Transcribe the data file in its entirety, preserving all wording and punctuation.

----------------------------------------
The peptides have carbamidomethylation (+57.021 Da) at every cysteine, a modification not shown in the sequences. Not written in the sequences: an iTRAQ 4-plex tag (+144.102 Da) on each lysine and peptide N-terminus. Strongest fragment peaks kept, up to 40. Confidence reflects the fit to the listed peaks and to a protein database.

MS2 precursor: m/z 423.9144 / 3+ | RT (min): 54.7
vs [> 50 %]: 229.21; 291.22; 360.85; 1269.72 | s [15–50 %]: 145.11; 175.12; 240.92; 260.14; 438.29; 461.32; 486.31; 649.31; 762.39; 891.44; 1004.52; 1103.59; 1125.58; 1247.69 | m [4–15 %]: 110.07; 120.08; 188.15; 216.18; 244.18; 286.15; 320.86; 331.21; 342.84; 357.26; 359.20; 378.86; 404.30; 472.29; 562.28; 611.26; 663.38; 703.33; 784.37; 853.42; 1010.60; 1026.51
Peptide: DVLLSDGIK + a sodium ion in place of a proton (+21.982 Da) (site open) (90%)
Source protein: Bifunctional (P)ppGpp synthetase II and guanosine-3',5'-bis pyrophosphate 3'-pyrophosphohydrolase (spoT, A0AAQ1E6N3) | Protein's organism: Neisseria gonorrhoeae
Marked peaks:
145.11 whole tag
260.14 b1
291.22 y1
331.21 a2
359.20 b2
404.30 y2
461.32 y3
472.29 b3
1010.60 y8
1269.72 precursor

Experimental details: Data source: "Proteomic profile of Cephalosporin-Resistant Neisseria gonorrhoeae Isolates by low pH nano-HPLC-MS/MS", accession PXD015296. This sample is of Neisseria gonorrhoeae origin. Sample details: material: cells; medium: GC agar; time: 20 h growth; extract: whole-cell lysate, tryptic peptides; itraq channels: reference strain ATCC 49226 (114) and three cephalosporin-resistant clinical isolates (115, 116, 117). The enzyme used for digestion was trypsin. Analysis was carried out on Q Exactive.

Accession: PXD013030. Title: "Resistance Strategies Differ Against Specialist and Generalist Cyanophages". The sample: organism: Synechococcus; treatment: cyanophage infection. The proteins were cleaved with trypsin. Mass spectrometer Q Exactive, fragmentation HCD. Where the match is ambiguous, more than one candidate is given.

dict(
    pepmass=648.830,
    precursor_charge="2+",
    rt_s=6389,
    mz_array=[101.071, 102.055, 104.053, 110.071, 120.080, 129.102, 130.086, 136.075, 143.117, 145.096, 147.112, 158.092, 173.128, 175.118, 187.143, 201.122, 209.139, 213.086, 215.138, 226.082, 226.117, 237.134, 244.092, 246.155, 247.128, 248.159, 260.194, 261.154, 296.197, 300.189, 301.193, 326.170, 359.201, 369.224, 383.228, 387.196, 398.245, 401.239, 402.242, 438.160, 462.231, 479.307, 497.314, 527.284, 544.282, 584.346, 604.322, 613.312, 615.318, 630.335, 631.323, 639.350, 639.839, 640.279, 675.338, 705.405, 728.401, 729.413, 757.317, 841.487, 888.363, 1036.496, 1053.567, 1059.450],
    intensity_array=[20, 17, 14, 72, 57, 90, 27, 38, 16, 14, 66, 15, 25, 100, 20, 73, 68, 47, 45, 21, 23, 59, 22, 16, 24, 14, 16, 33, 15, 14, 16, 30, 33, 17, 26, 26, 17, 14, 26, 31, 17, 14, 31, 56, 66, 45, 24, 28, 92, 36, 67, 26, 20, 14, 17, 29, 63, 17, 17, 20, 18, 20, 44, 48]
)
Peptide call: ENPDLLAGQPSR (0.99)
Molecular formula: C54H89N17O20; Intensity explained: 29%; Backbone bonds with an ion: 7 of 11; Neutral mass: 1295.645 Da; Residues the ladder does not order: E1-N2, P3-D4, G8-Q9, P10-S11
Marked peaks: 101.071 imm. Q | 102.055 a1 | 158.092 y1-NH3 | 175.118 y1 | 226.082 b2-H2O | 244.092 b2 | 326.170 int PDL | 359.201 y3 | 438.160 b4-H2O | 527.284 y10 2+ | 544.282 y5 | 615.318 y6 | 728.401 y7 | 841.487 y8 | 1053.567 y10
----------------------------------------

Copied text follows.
The peptides have carbamidomethylation (+57.021 Da) at every cysteine, a modification not shown in the sequences. Not written in the sequences: an iTRAQ 4-plex tag (+144.102 Da) on each lysine and peptide N-terminus. Strongest fragment peaks kept, up to 40. Confidence reflects the fit to the listed peaks and to a protein database.

MS2 precursor: m/z 423.9144 / 3+ | RT (min): 54.7
vs [> 50 %]: 229.21; 291.22; 360.85; 1269.72 | s [15–50 %]: 145.11; 175.12; 240.92; 260.14; 438.29; 461.32; 486.31; 649.31; 762.39; 891.44; 1004.52; 1103.59; 1125.58; 1247.69 | m [4–15 %]: 110.07; 120.08; 188.15; 216.18; 244.18; 286.15; 320.86; 331.21; 342.84; 357.26; 359.20; 378.86; 404.30; 472.29; 562.28; 611.26; 663.38; 703.33; 784.37; 853.42; 1010.60; 1026.51
Peptide: DVLLSDGIK + a sodium ion in place of a proton (+21.982 Da) (site open) (90%)
Source protein: Bifunctional (P)ppGpp synthetase II and guanosine-3',5'-bis pyrophosphate 3'-pyrophosphohydrolase (spoT, A0AAQ1E6N3) | Protein's organism: Neisseria gonorrhoeae
Marked peaks:
145.11 whole tag
260.14 b1
291.22 y1
331.21 a2
359.20 b2
404.30 y2
461.32 y3
472.29 b3
1010.60 y8
1269.72 precursor

Experimental details: Data source: "Proteomic profile of Cephalosporin-Resistant Neisseria gonorrhoeae Isolates by low pH nano-HPLC-MS/MS", accession PXD015296. This sample is of Neisseria gonorrhoeae origin. Sample details: material: cells; medium: GC agar; time: 20 h growth; extract: whole-cell lysate, tryptic peptides; itraq channels: reference strain ATCC 49226 (114) and three cephalosporin-resistant clinical isolates (115, 116, 117). The enzyme used for digestion was trypsin. Analysis was carried out on Q Exactive.

Accession: PXD013030. Title: "Resistance Strategies Differ Against Specialist and Generalist Cyanophages". The sample: organism: Synechococcus; treatment: cyanophage infection. The proteins were cleaved with trypsin. Mass spectrometer Q Exactive, fragmentation HCD. Where the match is ambiguous, more than one candidate is given.

dict(
    pepmass=648.830,
    precursor_charge="2+",
    rt_s=6389,
    mz_array=[101.071, 102.055, 104.053, 110.071, 120.080, 129.102, 130.086, 136.075, 143.117, 145.096, 147.112, 158.092, 173.128, 175.118, 187.143, 201.122, 209.139, 213.086, 215.138, 226.082, 226.117, 237.134, 244.092, 246.155, 247.128, 248.159, 260.194, 261.154, 296.197, 300.189, 301.193, 326.170, 359.201, 369.224, 383.228, 387.196, 398.245, 401.239, 402.242, 438.160, 462.231, 479.307, 497.314, 527.284, 544.282, 584.346, 604.322, 613.312, 615.318, 630.335, 631.323, 639.350, 639.839, 640.279, 675.338, 705.405, 728.401, 729.413, 757.317, 841.487, 888.363, 1036.496, 1053.567, 1059.450],
    intensity_array=[20, 17, 14, 72, 57, 90, 27, 38, 16, 14, 66, 15, 25, 100, 20, 73, 68, 47, 45, 21, 23, 59, 22, 16, 24, 14, 16, 33, 15, 14, 16, 30, 33, 17, 26, 26, 17, 14, 26, 31, 17, 14, 31, 56, 66, 45, 24, 28, 92, 36, 67, 26, 20, 14, 17, 29, 63, 17, 17, 20, 18, 20, 44, 48]
)
Peptide call: ENPDLLAGQPSR (0.99)
Molecular formula: C54H89N17O20; Intensity explained: 29%; Backbone bonds with an ion: 7 of 11; Neutral mass: 1295.645 Da; Residues the ladder does not order: E1-N2, P3-D4, G8-Q9, P10-S11
Marked peaks: 101.071 imm. Q | 102.055 a1 | 158.092 y1-NH3 | 175.118 y1 | 226.082 b2-H2O | 244.092 b2 | 326.170 int PDL | 359.201 y3 | 438.160 b4-H2O | 527.284 y10 2+ | 544.282 y5 | 615.318 y6 | 728.401 y7 | 841.487 y8 | 1053.567 y10